It can be easy to feel hopeless since the Supreme Court took away our constitutional right to abortion, allowing states to strip millions of people of their access to this essential health care. But the Supreme Court leads only one of the three branches of our government — and the executive branch, led by President Joe Biden, aims to protect access to reproductive health care.
Here are five ways abortion access may be improved thanks to the executive branch.
Two executive orders to protect and defend access to abortion
These orders directed:
the launch of a public awareness initiative to combat misinformation and provide accurate information on patient rights to care and privacy;
the Department of Health and Human Services (HHS) to work with states to help people who have to travel out of state for their abortions;
HHS to gather research and data showing the effects of abortion restrictions on maternal health, which is already in crisis;
HHS to expand access to medication abortion.
The megaphone of the presidency
The administration’s platform can bring powerful people together in forceful and creative ways. The White House has organized several in-person meetings with key public officials and taken numerous actions to draw attention to the reproductive health care crisis, such as:
Meeting with governors from Rhode Island, Oregon, Washington, Illinois, Colorado, Connecticut, New York, North Carolina, and New Mexico — who all acted quickly to protect women's access to abortion following the court ruling.
Signaling a resolve to protect and advance reproductive freedom by issuing statements of sharp disagreement with the Supreme Court’s decision through Attorney General Merrick Garland and HHS Secretary Xavier Becerra;
Bringing Planned Parenthood affiliate CEOs into meetings between Vice President Kamala Harris and state legislators, and conducting visits by senior administration officials to Planned Parenthood affiliates.
Protected access to sexual and reproductive health care for veterans and veterans’ health beneficiaries
In early September, the Department of Veterans Affairs (VA) put into effect an interim final rule that allows the Veterans Health Administration (VHA) to provide abortions to veterans and other VA beneficiaries in certain circumstances — such as rape, incest, or endangerment to the life or health of a pregnant person. Under this rule:
veterans will for the first time have access to abortion and abortion counseling through the VA; and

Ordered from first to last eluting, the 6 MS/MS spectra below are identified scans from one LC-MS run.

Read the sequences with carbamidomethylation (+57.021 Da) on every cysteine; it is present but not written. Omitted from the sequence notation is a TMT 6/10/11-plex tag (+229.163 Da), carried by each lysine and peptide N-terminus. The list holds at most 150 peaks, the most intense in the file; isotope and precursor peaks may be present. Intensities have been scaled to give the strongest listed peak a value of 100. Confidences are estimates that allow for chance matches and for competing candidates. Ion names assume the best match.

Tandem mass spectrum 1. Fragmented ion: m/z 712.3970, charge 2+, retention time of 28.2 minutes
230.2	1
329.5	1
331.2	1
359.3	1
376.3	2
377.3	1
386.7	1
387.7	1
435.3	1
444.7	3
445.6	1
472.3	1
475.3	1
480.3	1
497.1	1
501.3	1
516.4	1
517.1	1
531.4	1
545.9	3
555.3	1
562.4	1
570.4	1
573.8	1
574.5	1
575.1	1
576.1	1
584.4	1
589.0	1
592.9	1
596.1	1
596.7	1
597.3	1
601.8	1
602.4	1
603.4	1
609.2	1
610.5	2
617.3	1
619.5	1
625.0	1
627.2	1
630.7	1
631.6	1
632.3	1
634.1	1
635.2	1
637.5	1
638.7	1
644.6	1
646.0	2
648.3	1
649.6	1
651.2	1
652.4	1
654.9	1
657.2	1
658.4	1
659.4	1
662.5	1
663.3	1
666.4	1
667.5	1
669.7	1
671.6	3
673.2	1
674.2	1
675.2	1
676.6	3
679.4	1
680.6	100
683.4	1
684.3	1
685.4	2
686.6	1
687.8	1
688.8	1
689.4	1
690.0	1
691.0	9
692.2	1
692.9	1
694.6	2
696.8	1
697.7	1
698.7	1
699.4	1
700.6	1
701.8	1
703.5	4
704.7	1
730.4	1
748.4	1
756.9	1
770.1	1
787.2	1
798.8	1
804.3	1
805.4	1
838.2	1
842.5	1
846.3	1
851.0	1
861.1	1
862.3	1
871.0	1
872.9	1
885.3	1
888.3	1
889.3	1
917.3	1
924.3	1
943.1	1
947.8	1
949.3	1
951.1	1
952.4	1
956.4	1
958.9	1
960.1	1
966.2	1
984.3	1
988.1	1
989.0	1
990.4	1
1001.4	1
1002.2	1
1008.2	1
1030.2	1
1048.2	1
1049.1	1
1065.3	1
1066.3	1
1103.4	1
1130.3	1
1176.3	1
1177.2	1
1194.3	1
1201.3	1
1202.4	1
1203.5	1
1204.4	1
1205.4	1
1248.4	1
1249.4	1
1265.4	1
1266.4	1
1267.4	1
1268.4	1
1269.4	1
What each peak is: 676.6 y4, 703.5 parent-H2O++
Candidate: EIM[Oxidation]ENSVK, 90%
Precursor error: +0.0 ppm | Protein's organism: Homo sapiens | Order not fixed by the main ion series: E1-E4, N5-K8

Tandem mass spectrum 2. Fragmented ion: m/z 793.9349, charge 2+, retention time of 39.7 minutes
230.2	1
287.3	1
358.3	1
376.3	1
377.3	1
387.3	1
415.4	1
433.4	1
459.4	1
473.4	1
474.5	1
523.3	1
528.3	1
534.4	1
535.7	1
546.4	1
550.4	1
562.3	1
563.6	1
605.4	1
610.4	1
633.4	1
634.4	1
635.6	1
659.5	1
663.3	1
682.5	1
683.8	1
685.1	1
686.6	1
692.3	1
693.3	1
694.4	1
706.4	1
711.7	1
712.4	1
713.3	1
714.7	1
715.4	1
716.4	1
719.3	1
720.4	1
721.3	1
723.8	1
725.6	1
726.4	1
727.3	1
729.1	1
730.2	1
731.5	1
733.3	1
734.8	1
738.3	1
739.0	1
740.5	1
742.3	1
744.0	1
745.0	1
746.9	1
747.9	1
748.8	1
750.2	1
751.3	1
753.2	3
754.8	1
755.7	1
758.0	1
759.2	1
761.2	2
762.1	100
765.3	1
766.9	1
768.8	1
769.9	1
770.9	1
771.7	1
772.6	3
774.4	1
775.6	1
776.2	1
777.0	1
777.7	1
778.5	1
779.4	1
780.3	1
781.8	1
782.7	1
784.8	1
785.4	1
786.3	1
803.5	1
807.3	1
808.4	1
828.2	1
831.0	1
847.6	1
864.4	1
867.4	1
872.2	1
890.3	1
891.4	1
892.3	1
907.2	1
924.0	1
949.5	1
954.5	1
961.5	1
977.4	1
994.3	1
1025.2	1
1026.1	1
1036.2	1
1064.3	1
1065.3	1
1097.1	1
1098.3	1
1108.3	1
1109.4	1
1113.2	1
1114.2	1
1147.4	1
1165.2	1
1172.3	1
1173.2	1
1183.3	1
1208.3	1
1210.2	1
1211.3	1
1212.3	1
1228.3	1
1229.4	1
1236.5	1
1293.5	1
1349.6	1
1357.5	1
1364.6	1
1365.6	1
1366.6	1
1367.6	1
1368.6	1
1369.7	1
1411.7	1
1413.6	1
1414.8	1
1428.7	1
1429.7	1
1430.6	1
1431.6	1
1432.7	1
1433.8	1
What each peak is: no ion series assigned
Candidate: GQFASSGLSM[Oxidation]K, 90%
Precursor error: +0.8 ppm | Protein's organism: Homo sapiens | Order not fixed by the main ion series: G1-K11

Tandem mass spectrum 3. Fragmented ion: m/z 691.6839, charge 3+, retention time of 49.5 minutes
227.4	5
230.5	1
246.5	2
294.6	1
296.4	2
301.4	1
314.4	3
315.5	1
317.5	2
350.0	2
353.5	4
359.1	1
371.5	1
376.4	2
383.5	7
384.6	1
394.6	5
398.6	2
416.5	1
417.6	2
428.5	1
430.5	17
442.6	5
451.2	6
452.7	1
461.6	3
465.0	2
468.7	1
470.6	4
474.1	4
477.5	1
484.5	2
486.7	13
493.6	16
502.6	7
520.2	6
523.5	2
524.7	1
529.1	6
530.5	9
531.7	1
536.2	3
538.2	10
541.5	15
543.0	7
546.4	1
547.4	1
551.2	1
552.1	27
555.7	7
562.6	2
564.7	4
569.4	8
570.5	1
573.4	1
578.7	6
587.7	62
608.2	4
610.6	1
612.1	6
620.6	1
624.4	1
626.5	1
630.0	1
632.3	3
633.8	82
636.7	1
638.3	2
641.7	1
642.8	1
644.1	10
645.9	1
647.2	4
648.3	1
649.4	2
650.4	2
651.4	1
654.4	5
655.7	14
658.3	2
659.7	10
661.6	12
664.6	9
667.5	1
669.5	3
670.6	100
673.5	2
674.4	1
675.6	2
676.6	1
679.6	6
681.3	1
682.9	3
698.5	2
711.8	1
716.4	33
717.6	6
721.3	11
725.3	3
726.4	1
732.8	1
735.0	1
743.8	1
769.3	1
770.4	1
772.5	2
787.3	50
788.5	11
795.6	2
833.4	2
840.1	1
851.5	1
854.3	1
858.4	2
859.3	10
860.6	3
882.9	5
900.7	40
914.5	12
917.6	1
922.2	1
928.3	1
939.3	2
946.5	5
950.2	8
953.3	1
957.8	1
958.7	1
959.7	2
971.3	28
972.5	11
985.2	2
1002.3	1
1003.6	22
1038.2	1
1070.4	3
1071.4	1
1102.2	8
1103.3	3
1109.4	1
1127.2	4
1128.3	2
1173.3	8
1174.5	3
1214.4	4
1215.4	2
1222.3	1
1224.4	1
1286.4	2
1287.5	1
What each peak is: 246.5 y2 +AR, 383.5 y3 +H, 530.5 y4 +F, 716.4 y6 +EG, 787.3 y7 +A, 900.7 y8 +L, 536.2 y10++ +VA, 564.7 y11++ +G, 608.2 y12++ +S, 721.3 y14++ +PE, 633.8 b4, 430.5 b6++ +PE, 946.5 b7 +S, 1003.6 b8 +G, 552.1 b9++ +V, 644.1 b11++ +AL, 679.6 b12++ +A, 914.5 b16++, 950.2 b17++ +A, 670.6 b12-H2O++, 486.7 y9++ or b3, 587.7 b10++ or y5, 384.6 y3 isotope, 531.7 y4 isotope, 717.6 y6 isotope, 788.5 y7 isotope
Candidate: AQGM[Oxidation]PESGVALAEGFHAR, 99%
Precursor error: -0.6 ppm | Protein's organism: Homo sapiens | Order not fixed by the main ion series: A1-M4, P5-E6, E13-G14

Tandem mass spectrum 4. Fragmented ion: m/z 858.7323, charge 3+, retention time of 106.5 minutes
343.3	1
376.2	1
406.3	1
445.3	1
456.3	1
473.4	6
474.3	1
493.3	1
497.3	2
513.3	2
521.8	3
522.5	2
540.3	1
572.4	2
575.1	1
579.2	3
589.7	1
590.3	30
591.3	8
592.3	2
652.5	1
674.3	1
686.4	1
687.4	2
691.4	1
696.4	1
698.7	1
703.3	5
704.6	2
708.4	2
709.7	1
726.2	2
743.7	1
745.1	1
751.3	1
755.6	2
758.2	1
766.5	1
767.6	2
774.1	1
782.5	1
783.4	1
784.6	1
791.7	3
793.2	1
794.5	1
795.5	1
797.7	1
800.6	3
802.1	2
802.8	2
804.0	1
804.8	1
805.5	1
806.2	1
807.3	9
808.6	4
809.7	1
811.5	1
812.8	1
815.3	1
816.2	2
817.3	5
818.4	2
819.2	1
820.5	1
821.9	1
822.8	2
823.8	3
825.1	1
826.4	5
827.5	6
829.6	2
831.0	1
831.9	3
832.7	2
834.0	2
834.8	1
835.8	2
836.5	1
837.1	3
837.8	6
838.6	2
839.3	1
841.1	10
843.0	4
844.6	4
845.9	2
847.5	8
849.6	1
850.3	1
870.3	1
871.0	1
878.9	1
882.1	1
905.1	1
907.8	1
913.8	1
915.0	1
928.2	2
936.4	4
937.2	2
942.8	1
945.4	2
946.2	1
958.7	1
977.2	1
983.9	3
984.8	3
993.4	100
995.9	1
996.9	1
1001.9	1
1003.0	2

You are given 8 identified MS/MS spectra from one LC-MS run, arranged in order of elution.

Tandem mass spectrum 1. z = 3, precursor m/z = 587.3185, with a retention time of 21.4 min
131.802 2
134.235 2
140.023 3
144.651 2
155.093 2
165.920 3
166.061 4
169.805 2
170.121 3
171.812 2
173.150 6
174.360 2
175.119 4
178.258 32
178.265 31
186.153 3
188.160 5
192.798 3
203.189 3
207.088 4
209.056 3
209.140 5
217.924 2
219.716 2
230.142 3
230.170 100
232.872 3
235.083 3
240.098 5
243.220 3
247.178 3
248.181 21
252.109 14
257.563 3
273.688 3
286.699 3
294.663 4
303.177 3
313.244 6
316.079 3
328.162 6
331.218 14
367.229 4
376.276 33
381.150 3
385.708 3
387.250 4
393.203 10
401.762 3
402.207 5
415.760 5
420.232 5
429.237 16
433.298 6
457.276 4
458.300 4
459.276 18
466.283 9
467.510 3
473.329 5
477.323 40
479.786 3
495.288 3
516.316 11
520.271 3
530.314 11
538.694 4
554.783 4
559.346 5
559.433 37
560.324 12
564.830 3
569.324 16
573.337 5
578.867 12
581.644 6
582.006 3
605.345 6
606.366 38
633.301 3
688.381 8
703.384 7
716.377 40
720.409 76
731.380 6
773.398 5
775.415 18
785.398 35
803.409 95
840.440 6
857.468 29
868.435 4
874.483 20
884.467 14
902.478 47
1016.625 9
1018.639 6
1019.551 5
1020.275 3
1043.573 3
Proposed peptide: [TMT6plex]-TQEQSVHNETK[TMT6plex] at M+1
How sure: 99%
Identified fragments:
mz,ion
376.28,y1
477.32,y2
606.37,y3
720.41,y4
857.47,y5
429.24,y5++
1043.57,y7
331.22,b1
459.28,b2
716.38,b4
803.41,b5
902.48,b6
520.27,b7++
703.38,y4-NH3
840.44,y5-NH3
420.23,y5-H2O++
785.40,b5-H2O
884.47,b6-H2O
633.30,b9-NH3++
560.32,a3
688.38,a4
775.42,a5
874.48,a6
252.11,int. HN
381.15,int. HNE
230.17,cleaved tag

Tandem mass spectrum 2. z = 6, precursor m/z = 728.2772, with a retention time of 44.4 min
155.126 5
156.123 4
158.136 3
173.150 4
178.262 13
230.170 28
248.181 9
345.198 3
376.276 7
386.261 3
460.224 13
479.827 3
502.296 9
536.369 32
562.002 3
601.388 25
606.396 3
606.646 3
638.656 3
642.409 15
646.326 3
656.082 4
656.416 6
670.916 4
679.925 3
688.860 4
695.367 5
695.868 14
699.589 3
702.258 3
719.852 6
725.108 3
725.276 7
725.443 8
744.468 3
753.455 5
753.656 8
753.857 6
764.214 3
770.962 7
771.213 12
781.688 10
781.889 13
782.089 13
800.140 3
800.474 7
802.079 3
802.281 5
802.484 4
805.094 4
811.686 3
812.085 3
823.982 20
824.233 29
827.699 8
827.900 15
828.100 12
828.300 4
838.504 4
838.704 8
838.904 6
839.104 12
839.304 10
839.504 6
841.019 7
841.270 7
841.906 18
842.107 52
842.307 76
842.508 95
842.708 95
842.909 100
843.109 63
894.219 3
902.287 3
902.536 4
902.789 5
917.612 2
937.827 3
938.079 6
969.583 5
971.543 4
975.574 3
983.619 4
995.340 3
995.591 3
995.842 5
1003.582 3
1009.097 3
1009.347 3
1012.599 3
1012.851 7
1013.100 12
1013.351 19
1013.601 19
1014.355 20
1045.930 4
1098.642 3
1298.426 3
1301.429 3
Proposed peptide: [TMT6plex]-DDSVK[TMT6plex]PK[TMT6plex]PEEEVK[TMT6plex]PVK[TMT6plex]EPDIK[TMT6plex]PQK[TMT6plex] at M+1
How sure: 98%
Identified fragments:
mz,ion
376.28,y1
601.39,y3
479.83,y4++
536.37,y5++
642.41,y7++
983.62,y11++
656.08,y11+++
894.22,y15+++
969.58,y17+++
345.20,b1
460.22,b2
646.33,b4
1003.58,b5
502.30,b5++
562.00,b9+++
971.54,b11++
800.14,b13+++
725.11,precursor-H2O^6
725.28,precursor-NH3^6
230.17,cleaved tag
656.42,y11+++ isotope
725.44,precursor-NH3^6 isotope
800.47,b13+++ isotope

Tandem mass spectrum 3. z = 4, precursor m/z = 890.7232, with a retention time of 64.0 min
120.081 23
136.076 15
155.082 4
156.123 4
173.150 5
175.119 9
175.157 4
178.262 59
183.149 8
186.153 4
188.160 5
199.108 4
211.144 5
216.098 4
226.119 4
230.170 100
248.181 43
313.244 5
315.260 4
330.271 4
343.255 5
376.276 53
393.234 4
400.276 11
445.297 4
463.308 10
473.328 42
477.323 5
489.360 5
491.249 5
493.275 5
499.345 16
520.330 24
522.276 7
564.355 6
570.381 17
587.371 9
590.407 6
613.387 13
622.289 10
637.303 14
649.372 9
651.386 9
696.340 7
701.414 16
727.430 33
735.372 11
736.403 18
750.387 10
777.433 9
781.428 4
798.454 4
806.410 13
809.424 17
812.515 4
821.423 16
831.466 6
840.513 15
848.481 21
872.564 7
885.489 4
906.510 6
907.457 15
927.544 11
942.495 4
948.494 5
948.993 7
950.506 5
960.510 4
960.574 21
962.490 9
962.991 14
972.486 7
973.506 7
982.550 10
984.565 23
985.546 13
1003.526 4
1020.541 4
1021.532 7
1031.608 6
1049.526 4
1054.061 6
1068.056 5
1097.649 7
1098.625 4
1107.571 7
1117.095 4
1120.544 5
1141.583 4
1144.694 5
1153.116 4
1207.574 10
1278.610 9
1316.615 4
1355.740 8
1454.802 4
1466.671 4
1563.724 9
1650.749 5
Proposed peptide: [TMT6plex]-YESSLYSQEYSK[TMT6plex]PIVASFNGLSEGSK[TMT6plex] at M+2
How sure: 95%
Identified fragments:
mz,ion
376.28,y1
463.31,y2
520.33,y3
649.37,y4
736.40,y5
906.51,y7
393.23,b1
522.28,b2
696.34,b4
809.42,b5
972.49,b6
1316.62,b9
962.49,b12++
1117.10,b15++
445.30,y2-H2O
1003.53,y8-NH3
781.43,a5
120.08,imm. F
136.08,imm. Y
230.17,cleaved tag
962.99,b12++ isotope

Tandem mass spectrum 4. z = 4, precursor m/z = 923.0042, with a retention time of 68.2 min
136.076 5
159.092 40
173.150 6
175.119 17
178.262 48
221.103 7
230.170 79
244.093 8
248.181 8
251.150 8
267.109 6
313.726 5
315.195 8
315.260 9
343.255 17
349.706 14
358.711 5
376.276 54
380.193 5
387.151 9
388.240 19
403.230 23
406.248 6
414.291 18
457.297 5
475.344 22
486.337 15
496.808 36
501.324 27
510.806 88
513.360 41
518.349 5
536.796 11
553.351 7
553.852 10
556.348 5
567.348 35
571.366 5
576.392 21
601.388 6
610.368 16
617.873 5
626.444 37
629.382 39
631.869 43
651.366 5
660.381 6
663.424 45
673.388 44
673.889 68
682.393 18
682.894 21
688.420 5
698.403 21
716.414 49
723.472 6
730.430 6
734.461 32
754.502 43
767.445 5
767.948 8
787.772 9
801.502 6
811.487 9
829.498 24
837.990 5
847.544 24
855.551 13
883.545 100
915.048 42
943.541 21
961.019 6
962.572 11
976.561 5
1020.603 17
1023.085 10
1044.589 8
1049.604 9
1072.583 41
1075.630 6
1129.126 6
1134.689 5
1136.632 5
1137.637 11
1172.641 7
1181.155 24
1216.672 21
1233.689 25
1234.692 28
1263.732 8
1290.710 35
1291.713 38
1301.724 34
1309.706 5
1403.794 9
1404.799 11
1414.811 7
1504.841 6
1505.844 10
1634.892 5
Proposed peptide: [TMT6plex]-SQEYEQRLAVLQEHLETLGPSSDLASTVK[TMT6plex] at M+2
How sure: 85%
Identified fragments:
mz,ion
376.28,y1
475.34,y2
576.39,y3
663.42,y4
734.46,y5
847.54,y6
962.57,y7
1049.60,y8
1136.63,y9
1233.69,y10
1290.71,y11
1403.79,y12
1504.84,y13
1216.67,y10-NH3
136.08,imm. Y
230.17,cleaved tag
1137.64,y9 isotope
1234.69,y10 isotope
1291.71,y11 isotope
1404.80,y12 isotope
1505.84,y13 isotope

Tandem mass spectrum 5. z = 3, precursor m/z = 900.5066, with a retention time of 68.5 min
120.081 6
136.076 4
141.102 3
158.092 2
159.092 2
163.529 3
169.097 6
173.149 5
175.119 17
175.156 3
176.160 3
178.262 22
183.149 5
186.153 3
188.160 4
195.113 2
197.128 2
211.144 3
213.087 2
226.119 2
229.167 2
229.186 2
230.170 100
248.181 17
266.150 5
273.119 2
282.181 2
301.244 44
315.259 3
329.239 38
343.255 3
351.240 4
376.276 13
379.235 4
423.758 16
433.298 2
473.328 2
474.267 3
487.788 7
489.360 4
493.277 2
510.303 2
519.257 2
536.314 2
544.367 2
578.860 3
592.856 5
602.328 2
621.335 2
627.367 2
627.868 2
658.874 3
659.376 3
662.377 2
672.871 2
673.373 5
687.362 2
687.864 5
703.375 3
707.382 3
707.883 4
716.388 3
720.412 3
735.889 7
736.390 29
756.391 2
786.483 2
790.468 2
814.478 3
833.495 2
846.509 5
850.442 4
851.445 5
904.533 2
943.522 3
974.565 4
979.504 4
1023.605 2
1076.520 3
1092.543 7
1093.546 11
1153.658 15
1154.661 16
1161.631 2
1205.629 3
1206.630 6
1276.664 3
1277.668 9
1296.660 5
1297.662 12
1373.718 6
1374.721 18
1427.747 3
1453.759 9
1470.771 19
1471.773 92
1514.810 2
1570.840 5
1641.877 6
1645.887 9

access to abortion and abortion counseling will also be protected for dependents who receive care through the VA’s Civilian Health and Medical Program.
The VA is also moving to propose a rule related to contraception and telehealth coverage for veterans’ dependents.
Task forces to keep sexual and reproductive health care at the forefront
Biden acted early in his presidency to establish the first ever White House Gender Policy Council to implement a strategy for gender equity — including sexual and reproductive health care — across federal agencies. The administration redoubled its efforts after the Supreme Court decision by:
establishing an Interagency Task Force on Reproductive Health Care Access to support the coordination and implementation of efforts across federal agencies;
creating an HHS task force on reproductive health care access by highlighting the laws, regulations, and policies that have put up barriers to abortion access for more than a decade;
creating a Department of Justice (DOJ) reproductive rights task force to monitor and evaluate state and local legislation and enforcement actions that threaten to infringe on federal legal protections or impair legally available care; and
continuing to enforce the Freedom of Access to Clinic Entrances (FACE) Act, which prohibits interfering or attempting to interfere with obtaining or providing reproductive health services.
Online privacy protections
The White House, the Federal Trade Commission (FTC) and HHS have committed to fully enforce laws that prohibit the use and sharing of highly sensitive data — including information related to reproductive health, such as “products that track people’s periods, monitor their fertility, oversee their contraceptive use, or even target people considering abortion.”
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